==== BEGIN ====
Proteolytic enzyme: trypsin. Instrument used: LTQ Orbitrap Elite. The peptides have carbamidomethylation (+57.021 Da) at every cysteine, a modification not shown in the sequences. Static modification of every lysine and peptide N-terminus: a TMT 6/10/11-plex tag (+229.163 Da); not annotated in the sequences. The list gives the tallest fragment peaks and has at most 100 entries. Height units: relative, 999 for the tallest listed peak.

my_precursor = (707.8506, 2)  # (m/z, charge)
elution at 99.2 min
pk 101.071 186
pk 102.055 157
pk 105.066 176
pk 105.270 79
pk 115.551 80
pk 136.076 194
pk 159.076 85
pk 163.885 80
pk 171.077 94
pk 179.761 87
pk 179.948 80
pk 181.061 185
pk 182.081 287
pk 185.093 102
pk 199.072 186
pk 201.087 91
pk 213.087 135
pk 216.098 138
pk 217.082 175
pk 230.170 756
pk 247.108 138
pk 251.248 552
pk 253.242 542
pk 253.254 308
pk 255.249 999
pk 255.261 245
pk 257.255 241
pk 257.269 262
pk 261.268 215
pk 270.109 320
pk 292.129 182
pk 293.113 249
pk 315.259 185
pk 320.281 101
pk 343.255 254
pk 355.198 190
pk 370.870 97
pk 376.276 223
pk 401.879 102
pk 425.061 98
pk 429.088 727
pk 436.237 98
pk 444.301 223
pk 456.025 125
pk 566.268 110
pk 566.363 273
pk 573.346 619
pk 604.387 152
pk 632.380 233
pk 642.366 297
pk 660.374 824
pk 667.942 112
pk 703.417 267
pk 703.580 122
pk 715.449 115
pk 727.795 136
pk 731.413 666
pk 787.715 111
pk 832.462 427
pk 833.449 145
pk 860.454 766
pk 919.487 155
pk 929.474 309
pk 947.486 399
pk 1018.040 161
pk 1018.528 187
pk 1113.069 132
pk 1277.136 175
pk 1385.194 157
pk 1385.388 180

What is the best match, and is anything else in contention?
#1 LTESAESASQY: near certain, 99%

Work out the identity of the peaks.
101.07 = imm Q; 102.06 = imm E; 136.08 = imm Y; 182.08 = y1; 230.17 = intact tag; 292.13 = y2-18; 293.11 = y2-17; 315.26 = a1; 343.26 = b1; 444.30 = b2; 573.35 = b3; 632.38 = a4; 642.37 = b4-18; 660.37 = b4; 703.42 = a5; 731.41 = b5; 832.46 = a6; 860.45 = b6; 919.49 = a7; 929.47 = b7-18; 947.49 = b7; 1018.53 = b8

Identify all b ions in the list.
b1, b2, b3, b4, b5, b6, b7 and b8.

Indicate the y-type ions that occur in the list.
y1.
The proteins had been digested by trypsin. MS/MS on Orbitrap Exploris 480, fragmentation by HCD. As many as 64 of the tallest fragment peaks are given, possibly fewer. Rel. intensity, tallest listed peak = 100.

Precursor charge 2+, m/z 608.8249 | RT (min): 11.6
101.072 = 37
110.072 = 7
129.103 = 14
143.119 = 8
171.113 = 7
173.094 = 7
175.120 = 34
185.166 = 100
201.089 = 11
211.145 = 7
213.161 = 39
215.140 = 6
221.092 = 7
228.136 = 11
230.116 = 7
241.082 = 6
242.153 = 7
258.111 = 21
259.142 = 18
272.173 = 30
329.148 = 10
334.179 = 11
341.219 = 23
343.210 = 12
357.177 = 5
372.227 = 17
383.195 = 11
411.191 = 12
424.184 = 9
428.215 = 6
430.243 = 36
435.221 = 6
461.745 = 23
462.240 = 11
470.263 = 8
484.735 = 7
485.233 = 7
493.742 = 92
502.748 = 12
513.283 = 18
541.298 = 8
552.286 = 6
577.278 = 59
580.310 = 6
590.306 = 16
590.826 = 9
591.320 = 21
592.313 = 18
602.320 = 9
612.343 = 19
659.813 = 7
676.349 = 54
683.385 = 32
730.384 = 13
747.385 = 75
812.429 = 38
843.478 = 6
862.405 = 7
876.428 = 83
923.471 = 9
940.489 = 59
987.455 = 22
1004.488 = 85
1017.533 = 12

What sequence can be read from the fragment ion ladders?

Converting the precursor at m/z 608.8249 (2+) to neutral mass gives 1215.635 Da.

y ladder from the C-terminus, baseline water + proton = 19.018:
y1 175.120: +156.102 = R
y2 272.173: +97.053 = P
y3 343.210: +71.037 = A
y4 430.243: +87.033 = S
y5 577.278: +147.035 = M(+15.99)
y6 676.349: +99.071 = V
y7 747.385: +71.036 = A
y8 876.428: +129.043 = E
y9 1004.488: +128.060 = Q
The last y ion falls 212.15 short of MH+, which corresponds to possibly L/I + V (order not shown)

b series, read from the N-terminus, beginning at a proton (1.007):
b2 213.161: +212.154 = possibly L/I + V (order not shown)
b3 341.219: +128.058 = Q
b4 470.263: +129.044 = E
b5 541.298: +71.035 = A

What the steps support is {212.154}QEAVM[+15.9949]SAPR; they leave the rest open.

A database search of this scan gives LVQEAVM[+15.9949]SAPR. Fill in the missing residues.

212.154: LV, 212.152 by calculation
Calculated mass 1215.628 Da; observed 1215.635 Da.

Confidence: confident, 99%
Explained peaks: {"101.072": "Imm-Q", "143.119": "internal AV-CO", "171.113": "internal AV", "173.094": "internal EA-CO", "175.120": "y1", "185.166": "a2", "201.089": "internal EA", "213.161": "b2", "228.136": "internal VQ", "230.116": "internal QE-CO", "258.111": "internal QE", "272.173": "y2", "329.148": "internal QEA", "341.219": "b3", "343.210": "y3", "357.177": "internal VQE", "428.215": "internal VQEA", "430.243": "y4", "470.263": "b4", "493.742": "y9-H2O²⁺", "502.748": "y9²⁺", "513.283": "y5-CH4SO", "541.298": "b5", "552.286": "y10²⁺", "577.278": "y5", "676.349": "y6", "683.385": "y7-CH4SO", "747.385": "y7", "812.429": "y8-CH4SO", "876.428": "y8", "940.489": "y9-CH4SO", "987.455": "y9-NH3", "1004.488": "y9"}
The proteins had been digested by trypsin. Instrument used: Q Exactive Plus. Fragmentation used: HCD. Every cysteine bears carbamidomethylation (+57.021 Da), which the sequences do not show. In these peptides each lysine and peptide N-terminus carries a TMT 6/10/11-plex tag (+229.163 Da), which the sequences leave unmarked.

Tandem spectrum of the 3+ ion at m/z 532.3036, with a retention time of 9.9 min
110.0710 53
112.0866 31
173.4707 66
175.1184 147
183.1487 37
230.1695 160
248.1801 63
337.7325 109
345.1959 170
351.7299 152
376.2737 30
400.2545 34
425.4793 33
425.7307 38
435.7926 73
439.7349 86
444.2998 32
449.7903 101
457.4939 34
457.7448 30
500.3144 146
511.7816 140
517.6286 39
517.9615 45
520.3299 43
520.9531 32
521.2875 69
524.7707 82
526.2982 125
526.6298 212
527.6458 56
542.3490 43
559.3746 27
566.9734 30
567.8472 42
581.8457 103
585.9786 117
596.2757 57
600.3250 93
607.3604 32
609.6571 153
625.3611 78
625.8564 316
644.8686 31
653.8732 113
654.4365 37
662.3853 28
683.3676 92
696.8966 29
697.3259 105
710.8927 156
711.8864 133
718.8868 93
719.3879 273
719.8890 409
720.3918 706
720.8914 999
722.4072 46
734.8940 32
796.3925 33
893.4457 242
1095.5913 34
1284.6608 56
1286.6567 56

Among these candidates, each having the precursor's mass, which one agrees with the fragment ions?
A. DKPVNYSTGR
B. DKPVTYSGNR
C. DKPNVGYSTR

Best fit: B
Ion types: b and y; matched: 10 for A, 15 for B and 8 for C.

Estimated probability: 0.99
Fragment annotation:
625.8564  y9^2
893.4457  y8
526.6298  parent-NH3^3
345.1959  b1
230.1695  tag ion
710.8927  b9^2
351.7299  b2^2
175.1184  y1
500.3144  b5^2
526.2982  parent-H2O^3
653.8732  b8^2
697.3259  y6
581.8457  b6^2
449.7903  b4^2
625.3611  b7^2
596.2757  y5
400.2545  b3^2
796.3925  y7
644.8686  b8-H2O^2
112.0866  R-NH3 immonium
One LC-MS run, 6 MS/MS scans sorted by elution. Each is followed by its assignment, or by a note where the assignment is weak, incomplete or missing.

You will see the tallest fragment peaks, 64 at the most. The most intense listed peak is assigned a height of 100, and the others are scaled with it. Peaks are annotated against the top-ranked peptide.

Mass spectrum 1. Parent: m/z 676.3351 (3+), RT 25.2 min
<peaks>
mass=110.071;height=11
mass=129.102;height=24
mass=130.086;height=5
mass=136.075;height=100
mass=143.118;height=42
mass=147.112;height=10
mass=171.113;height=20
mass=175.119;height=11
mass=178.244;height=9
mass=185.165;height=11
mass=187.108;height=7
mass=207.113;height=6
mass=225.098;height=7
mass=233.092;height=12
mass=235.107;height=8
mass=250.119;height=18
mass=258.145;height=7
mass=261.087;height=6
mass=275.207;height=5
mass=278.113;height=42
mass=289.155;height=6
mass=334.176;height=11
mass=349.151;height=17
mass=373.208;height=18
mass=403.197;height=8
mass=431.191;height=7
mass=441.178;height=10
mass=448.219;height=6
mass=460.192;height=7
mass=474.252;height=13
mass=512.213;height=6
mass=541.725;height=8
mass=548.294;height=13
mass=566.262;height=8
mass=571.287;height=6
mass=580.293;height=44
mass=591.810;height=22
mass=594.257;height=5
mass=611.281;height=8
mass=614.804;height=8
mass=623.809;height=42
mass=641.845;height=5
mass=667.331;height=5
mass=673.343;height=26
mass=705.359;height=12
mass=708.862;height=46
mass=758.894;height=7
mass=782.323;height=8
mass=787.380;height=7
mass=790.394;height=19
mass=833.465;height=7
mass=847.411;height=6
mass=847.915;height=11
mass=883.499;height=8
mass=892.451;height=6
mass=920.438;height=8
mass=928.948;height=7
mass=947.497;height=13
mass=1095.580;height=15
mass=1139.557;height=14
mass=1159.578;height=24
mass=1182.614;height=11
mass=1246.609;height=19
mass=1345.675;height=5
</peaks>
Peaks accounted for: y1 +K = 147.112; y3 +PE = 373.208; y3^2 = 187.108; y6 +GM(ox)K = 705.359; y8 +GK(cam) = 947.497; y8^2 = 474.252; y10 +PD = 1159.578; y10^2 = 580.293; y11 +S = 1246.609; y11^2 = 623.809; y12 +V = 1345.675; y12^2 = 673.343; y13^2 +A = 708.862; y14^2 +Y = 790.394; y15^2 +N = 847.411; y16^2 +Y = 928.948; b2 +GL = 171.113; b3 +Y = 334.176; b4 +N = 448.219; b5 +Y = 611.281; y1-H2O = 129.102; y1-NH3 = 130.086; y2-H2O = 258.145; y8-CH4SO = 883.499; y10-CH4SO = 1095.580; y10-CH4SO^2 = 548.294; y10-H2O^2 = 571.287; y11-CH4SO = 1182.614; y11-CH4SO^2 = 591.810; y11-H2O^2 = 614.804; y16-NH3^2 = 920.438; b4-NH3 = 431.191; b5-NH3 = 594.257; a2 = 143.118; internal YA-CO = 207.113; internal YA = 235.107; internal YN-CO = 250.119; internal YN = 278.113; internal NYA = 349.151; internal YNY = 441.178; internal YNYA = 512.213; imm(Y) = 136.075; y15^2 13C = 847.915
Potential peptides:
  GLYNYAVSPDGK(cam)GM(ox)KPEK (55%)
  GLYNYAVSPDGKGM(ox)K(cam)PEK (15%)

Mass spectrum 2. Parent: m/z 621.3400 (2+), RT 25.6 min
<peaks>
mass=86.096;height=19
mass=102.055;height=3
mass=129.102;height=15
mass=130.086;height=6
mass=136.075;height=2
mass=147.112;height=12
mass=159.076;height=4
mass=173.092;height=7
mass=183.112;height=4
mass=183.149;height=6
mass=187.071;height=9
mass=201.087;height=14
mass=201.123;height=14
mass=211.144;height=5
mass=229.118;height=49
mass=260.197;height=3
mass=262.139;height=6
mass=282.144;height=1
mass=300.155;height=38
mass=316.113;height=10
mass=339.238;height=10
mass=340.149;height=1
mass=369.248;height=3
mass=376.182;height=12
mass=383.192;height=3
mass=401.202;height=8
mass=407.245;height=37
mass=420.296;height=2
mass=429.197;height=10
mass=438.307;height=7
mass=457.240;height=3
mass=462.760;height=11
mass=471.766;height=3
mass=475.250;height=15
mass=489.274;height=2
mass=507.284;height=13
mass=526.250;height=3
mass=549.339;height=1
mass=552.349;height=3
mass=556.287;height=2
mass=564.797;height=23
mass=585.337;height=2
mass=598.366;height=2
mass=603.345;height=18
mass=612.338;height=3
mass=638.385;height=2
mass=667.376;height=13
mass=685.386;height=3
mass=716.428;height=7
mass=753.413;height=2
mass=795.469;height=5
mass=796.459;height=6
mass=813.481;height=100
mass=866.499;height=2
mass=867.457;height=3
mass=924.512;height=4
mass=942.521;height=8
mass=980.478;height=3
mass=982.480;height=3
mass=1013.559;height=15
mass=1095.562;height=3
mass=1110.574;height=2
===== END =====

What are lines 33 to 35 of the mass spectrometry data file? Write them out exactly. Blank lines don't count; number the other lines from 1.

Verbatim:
pk 270.109 320
pk 292.129 182
pk 293.113 249